Wednesday, February 25, 2009

Cloth Diaper Finale! (Part 8)

Part 1 HERE-Exposing the Myths (sanitation)
Part 2 HERE- Exposing the Myths (ease of use)
Part 3 HERE- Exposing the Myths (cost)
Part 4 HERE- Cloth Diaper Benefits (health, environment)
Part 5 HERE- More Benefits (potty training, and more)
Part 6 HERE -Basic info and terminology
Part 7 HERE- Building your cloth diaper stash
Part 8 HERE- Diaper Needs Questionnaire

So now that you have the info on all the different types of cloth diapers, you're probably asking yourself why you even thought about doing it. It can be overwhelming, I know. But I want to give you something I found right before making my first diaper purchase and hopefully it will help you as much as it did me. It was from an Australian website (I wish I could remember which one), so I've modified it a bit to work with our terminology in the states. It's a questionnaire that will clarify which diapers will serve your needs best, so that you have a positive diapering experience. Fun Fact: In Australia, cloth diapers are called Nappies.

What aspect of cloth diapering is most important to you?

The environmental impact and natural fibers next to baby's skin?--All cloth diapers are better for the environment compared to disposables and are much healthier for baby. However, to really take advantage of the environmental benefits you may consider organic, unbleached prefolds, or trim cotton fitteds (like Mother-ease). In addition to cutting down on chemical processing of the hemp or cotton fibers, they dry quickly on the line so you can rest assured that you save quite a bit of energy (and money!).

Cost?--Again, all cloth diapers are going to save you a lot of money. Even if you decide to go with the Cadillac of diaper systems, you will still save $500-$1200. However, to maximize this benefit, going with an economical stash comprised mainly of flatfolds, homemade fitteds, or onesize diapers are all great ways to stretch your dollar. Flatfolds price between $1.50-$2 and save you on energy when line dried. Onesize diapers are great because they adjust to fit your child all through the diapering years so you maximize your investment. While All-in-ones (AIO) are more trim and (some say) more convenient (no stuffing required--the most like a disposable)--they also take much longer to dry. At the same time, they are sized (s,m,l) so you will need to have a complete stash of each size which does raise costs a bit. However, while it may be more expensive initially (having an entire stash of each size)-- a family cloth diapering several children over the years can benefit from diapers with less wear due to the separate sizing.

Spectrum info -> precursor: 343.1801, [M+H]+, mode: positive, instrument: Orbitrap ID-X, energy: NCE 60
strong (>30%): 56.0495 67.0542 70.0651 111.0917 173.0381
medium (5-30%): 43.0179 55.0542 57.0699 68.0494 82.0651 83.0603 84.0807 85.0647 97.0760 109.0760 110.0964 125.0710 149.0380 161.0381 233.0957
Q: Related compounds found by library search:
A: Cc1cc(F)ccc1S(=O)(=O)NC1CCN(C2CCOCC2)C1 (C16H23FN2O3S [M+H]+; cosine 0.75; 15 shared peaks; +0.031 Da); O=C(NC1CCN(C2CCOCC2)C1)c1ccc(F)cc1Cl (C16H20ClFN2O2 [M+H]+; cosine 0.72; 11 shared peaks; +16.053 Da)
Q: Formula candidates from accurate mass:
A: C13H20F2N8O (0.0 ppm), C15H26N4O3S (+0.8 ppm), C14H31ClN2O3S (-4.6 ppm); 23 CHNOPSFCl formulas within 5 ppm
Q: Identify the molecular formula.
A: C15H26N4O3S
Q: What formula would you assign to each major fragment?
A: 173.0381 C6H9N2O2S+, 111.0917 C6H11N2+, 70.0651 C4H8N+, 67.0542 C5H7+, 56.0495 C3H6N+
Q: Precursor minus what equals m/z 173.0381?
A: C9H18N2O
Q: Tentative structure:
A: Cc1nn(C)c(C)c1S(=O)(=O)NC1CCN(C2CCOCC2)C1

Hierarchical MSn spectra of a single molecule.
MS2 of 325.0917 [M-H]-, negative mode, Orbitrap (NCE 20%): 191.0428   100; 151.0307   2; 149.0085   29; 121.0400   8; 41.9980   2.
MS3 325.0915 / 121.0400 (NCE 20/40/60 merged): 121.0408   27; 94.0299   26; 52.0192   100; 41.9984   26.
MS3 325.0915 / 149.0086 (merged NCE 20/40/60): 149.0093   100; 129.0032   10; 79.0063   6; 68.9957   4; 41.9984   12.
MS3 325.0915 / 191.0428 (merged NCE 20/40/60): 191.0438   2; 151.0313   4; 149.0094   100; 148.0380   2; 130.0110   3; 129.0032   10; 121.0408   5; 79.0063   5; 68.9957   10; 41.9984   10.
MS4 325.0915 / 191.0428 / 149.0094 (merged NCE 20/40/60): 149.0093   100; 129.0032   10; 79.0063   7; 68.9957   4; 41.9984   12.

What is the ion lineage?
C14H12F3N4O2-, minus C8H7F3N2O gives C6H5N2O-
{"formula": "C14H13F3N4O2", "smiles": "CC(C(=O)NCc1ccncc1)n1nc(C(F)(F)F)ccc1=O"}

Designs and Fashion?--There is no doubt that cloth diapers are always going to be better looking than disposables. Go ahead. Make those 'sposie moms jealous. With all kinds of prints and patterns on Covers, and diapers--you can make them your favorite fashion accessories.

How do you plan to dry your diapers? If your plans are to machine dry them, you have a lot of flexibility with what diapers you choose. If you are looking to use a clothesline or a drying rack indoors, you may think about buying pocket diapers, Flatfolds or Prefolds or pocket diapers. With pocket diapers, you remove the stuffing for laundering and drying. This allows for a quicker dry period than say Fitted diapers or All-in-ones which are thicker and therefore have a longer dry time.

Is your partner supportive of using cloth diapers? I can tell you from experience that in the beginning, the learning curve can feel a little scary. It is obviously not the social norm to cloth diaper, and there may be a few "mistakes" while you figure out how to make cloth work for you and your family. If your partner is not supportive and encouraging during these moments, it can be really easy to give up solely to avoid the initial discomfort. But if you can convey to your partner how important it is to have their positive energy to draw from, even if they don't understand why you are doing it, it makes for a MUCH more fulfilling experience. I have known 3 other couples who wanted to cloth diaper (one was the husband!). The only one who quit was the one who didn't have that encouragement from the spouse. It makes a difference. If you know you will need help changing diapers from your partner, parent or babysitter, and they seem on the fence about it--try having a few pocket or all-in-ones around just for them (so they know it is just as easy as disposables). They'll get on board. Real men change cloth diapers--that's what I say: )
I hope this series has been helpful for you. Feel free to send me questions or insights you may have about cloth diapering and natural parenting in general. I'll continue posting things as they come. Next week, Info on BPA, an EC post, and easy diaper laundering techniques and tips.
Have a great weekend!

1 comment:

Kiersten said...

That totally makes sense. Thank you. Your blog has been the best info I have read on cloth diapering. U rock!